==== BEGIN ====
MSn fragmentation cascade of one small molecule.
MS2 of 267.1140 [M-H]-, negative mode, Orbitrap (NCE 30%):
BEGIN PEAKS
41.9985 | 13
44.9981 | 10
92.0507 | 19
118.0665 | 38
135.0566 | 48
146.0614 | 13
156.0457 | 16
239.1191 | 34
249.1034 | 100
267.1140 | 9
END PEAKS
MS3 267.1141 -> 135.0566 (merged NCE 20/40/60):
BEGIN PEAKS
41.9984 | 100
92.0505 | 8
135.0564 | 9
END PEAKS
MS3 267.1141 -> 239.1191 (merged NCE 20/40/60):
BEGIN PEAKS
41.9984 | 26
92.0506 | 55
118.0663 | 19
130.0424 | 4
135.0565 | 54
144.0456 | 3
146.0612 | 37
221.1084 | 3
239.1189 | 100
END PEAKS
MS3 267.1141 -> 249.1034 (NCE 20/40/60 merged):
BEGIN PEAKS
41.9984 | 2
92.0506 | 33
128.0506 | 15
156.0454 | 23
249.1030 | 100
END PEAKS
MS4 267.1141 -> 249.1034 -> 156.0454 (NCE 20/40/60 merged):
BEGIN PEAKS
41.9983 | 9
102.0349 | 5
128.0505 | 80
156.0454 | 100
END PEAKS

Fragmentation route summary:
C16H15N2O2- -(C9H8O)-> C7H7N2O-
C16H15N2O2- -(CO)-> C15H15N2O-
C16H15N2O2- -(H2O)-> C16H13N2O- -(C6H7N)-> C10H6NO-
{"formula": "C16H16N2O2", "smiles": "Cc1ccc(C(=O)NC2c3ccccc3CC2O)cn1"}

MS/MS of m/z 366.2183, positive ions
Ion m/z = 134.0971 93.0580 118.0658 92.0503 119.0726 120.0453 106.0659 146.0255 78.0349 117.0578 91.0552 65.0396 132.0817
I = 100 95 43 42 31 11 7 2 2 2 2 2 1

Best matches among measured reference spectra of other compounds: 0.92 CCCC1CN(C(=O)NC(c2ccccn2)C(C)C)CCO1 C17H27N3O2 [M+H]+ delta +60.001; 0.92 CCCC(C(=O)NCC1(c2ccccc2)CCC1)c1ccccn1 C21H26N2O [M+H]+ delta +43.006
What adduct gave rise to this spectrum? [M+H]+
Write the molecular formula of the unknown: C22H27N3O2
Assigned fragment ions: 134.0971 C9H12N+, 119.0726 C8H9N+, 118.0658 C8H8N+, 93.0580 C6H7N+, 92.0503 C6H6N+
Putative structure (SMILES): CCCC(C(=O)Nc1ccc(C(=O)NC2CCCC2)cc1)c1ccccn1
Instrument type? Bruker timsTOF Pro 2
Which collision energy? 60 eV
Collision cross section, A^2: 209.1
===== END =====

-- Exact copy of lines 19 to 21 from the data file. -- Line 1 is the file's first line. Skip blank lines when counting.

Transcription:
135.0564 | 9
END PEAKS
MS3 267.1141 -> 239.1191 (merged NCE 20/40/60):